First year conservatoire student Hollie Westwood has been involved in the I:DNA project, a collaboration with theatre production company STAMP and the University of Warwick. The brief required a group of our BA (Hons) Applied Theatre students to create ‘invisible theatre’ (theatre integrated into a public place, which may not be recognised as theatre) as part of an art installation based on human experience of living with genetic disease.
I’m in my first year of Royal Birmingham Conservatoire's Applied Theatre course, which is all about using theatre to create change and exploring what it means to be human. Last semester, our course leader, Peter Wynne-Willson, was approached by a company called STAMP to work with them on an art installation in Millennium Point planned for February 2020. STAMP combines science, theatre and digital media to create work for a wide range of audiences. This particular project, called I:DNA, is a collaboration with researchers at the University of Warwick based on their research into the human experience of living with genetic disease, and how this knowledge can be valuable in screening for such diseases. The art installation features the iconic DNA helix, adorned with multi-coloured bags. Alongside this is a video which includes verbatim extracts from people with genetic diseases, in the form of spoken word and song. We were asked to create a performance to accompany the installation using the research that informed their creation, and a group of us jumped at the opportunity to put into practice the things we are learning on the course, in the real world.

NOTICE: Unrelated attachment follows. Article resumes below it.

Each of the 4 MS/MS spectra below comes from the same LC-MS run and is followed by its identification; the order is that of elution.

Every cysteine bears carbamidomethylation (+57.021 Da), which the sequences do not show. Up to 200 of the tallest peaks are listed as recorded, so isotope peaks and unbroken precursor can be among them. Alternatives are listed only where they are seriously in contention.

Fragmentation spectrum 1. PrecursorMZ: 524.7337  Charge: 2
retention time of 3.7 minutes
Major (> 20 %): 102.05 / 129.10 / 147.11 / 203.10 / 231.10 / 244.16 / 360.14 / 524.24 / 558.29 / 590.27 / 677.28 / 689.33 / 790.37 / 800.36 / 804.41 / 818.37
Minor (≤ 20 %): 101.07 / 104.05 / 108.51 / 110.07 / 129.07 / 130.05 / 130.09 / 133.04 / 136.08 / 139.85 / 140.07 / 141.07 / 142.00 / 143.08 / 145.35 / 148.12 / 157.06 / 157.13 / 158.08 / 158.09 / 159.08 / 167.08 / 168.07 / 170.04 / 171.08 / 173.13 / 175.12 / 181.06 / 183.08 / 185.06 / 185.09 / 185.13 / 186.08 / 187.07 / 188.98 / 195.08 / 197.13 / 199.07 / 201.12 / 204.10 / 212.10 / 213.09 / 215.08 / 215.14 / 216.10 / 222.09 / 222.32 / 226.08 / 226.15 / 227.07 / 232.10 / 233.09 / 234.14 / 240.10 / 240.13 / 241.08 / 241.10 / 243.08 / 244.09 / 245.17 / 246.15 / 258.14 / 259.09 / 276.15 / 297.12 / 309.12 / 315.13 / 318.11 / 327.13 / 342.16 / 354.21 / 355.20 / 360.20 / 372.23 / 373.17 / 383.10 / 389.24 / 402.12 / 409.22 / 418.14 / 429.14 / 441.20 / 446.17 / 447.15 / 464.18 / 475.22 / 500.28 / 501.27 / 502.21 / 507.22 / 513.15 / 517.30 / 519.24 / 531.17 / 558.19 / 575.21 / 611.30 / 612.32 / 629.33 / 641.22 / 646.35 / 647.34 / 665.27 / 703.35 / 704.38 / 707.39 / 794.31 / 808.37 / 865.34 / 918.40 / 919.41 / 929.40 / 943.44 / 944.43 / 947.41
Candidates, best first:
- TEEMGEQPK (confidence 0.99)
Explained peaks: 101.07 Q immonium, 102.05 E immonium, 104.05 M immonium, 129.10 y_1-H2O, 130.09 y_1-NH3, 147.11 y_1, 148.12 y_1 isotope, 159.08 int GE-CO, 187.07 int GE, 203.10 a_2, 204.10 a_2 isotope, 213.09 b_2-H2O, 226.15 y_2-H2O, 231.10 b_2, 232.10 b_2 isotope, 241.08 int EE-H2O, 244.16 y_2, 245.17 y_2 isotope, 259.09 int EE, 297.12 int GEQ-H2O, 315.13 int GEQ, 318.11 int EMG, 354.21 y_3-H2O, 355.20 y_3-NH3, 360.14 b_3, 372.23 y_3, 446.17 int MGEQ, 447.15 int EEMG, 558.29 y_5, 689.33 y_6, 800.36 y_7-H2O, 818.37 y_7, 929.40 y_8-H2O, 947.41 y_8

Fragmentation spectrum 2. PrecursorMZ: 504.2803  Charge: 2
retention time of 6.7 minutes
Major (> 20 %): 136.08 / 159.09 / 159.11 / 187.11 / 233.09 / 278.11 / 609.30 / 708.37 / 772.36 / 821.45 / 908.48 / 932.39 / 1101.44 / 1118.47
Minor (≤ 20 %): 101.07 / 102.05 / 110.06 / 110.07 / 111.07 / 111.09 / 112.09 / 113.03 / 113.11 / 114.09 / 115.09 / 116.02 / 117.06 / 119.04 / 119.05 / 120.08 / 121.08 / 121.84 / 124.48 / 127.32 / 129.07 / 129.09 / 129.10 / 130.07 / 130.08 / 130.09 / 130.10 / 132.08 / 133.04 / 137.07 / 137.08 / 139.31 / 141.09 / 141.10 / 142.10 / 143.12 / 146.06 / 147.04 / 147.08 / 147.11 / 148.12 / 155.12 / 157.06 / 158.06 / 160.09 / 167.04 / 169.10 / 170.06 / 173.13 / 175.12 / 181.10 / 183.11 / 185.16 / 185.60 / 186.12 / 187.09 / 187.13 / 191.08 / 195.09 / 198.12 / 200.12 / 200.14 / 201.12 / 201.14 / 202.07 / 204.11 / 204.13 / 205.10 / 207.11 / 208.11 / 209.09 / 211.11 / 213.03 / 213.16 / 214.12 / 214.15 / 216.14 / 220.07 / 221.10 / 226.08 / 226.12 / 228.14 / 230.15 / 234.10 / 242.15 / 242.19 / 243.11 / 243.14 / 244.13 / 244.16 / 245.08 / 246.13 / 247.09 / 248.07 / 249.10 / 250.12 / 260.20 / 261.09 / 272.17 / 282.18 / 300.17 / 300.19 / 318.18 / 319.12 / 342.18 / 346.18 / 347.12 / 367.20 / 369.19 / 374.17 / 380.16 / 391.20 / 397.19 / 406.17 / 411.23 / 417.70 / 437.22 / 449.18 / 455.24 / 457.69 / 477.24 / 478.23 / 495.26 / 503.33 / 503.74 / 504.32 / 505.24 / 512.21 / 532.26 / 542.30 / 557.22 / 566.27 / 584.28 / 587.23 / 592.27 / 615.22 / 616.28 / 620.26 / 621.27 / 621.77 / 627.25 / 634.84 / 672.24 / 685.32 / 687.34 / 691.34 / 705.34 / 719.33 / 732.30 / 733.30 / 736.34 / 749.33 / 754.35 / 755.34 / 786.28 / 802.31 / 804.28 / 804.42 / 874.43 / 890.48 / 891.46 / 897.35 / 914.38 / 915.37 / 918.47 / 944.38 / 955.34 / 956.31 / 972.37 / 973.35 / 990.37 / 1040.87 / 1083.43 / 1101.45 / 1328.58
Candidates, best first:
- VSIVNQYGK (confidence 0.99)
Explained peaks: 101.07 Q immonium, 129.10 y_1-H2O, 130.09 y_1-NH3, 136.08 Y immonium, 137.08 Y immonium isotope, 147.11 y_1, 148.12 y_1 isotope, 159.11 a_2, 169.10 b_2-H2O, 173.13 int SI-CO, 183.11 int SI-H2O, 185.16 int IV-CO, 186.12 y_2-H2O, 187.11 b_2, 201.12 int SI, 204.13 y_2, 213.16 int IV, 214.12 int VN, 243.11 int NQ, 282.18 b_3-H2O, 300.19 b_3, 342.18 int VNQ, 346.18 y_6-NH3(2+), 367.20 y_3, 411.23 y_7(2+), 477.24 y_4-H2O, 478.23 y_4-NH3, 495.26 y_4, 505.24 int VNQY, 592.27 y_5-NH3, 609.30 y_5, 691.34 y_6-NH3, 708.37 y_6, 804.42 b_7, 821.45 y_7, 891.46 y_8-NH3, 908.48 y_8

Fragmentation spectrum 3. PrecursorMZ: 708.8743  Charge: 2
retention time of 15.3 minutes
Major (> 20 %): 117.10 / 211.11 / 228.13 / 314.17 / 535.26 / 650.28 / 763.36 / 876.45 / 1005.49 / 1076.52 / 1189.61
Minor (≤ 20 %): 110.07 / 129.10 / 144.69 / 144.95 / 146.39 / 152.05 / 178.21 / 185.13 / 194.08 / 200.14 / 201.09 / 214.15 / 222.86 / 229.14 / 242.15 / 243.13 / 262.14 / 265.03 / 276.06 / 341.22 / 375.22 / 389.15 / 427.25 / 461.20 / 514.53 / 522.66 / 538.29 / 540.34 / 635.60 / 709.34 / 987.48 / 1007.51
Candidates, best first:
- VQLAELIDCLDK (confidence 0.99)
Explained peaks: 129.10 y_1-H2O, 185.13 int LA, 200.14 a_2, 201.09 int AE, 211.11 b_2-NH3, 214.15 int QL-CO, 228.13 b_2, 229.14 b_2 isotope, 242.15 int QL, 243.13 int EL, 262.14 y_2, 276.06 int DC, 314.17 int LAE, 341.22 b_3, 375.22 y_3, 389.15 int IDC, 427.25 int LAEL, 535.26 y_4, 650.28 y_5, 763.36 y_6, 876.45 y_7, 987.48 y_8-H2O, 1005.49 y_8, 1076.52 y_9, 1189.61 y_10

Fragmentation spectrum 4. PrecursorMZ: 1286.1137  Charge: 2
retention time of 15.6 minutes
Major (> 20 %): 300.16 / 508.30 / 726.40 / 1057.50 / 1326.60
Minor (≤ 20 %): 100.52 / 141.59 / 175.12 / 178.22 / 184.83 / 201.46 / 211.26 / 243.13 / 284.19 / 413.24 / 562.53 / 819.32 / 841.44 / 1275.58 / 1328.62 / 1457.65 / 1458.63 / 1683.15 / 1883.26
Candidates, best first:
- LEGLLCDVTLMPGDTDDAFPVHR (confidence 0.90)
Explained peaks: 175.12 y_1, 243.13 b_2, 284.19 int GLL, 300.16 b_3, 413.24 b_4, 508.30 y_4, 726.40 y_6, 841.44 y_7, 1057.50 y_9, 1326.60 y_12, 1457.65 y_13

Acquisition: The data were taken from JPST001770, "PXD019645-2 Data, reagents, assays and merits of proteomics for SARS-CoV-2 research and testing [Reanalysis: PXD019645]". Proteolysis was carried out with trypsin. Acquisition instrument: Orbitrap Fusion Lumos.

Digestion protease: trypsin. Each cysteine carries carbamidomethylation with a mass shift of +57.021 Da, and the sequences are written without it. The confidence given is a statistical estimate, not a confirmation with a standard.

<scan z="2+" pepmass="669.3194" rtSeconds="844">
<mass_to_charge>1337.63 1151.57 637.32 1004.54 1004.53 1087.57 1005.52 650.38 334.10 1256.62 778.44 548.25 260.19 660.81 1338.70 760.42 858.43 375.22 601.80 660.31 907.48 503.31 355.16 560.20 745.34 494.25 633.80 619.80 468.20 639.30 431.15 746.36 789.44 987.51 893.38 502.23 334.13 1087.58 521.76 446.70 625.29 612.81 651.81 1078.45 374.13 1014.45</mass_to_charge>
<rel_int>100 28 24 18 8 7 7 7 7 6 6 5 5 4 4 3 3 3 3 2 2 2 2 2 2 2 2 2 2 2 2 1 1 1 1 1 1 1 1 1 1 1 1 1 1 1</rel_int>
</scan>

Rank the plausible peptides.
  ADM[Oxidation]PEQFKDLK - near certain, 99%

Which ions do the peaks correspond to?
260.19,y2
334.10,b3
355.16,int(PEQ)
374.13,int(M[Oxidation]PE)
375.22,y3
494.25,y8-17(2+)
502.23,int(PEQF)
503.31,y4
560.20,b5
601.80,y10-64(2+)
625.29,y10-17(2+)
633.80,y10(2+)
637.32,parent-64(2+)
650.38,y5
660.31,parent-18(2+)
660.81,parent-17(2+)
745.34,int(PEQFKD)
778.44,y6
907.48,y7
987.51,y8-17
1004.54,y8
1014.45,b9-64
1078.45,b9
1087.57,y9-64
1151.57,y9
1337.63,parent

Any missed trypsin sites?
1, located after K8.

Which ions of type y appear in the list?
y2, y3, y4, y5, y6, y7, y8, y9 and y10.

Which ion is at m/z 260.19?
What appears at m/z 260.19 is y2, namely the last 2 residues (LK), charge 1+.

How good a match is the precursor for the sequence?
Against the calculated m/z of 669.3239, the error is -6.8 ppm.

STAMP gave us a great deal of creative freedom, simply asking us to create a performance piece to accompany the installation, and providing us with the research that informed their creation. The research was in the form of interviews with people who live with genetic diseases and their family members. We knew from the beginning that we wanted to create a piece of invisible theatre (theatre in a public place, which may not be recognised as theatre) which would be performed for visitors to the installation. After reading through the interview material and discussing our own experiences, we wrote a series of monologues about life with genetic diseases, from the perspectives of those living with them. These monologues are now being performed for the public as they view the installation, with each one following the same structure: an actor removes a bag from the sculpture and tells the public a part of their story.
On Friday 7 February, the exhibition had its official launch event. STAMP invited students and professionals to visit the installation and we got our first opportunity to perform our piece of invisible theatre. The researcher who led the project, Dr Felicity Boardman (University of Warwick), spoke about her research and how important it is that we do have a conversation about screening for genetic diseases and the importance of understanding how they affect real lives. She made a point that really struck me: the best way to measure the quality of life of people who live with a genetic disease is through talking to those people and listening to their experiences. I think that is why using theatre in projects like this is so essential; it allows people the chance to connect with real stories on a much closer, human level. It is in that intimacy that the power of projects like this lies, and it is a real privilege to be a part of that.